Views expressed in opinion columns are the author’s own.

When I first heard about the University of Maryland’s land acknowledgment during my freshman year orientation, I was impressed. I had never heard of anything like that before, and I thought it was admirable that my university was willing to support Indigenous students and their nations.

I decided to do further research. I found the acknowledgement’s purpose is for this university to recognize the generations of history Piscataway people spent on this land. It is meant to be a sign of mutual respect and connection. In theory, this sounds beneficial — and like a step toward righting historical wrongs. But in practice it is clear how unsubstantial it really is. 

The Piscataway people settled in Maryland more than 10,000 years ago. However, European colonists settled in the 1600s, broke treaties with Piscataway leadership and fully colonized their land.

If the best time to rectify this was when the tragedy happened, then the second best time is now. If the university wants to feel good about its land acknowledgment, it at least must compensate its Indigenous students financially, right?

Wrong. After researching Indigenous financial aid resources, it seems this university does not have any easily accessible financial compensation to back up the talk of honoring the Piscataway people whose land we reside on.

We are on stolen land, and the university has no plans to give it back. So if this university wants the land acknowledgment to mean something, then it must cover tuition in full for its Indigenous students.

This is not a new idea. Indigenous students enrolled at the University of Oregon are eligible for free tuition no matter where in the country they live. The University of Arizona covers all tuition and mandatory fees for full-time Indigenous undergraduate students from the state’s federally recognized tribes.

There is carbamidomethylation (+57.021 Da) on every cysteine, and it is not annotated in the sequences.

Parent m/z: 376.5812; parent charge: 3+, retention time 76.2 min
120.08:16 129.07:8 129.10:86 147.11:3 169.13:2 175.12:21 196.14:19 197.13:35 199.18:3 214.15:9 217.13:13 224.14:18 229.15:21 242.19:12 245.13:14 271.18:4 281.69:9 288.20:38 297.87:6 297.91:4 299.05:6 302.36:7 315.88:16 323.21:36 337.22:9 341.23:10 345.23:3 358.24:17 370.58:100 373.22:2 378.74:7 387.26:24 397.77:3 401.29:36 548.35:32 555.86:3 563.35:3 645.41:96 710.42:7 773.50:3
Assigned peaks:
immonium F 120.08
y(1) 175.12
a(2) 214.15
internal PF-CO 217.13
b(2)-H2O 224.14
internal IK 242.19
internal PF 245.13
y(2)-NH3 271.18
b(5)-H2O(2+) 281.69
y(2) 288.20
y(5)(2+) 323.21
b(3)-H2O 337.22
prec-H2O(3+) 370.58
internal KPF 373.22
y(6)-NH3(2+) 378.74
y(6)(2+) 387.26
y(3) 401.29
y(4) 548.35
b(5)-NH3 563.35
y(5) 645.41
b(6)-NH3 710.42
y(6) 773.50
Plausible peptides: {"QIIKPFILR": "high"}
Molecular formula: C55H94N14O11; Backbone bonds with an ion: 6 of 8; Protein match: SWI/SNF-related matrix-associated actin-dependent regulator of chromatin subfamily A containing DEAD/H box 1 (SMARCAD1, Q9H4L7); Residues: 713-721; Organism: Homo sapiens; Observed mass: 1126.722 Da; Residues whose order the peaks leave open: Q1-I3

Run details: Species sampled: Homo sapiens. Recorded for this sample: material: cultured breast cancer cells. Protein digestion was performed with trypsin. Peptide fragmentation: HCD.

Two states — Michigan and Montana — have taken this a step further by allowing tuition waivers for Indigenous students enrolling in the states’ public colleges.

There is no reason that the University of Maryland cannot follow in the footsteps of these universities. It’s true this university has a lot of students — with more than 30,000 undergraduates enrolled — and has a lot of expenses to cover in its $2.49 billion budget. However, compared to the University of Arizona which has 10,000 more students, but a similar budget of $2.7 billion, it seems like there is wiggle room to reallocate funds.

One area that could have some excess funding is sports. The head coach of Maryland’s basketball team, Kevin Willard, makes around $4 million a year in supplemental income, which doesn’t include his base salary. Football coach Michael Locksley makes even more; his overall salary sits around $5.6 million.

This is just one example, but there are lots of places that the university could pull from to cover its Indigenous students. Less than one percent of the student population is Indigenous, so the price would not be steep for a university whose budget is in the billions.

This necessary intervention is made only more urgent by the recent reversal of affirmative action. Only 19 percent of college-aged Native Americans are enrolled in school. Taking the step to provide tuition compensation could provide education and opportunities to those who cannot afford it.  The university can help lift the barrier put in place by affirmative action’s reversal and be a guide for other schools in Maryland to do the same.

More students with Indigenous affiliations would allow the university to really improve their Native American-based classes. Courses such as Native American Languages and Cultures or Comparative Black and Native American Literature would benefit greatly from the perspectives of students who are passionate and knowledgeable about the subjects. The university could even implement and benefit from an Indigenous studies minor to broaden its cultural education offerings.

The land acknowledgment is a statement of empty words and no action. Until this university funds Indigenous students’ education, it cannot honor the Piscataway people — and it should not proudly recite the land acknowledgment.

Isabella Cusack is a sophomore English and Public Policy major. She can be reached at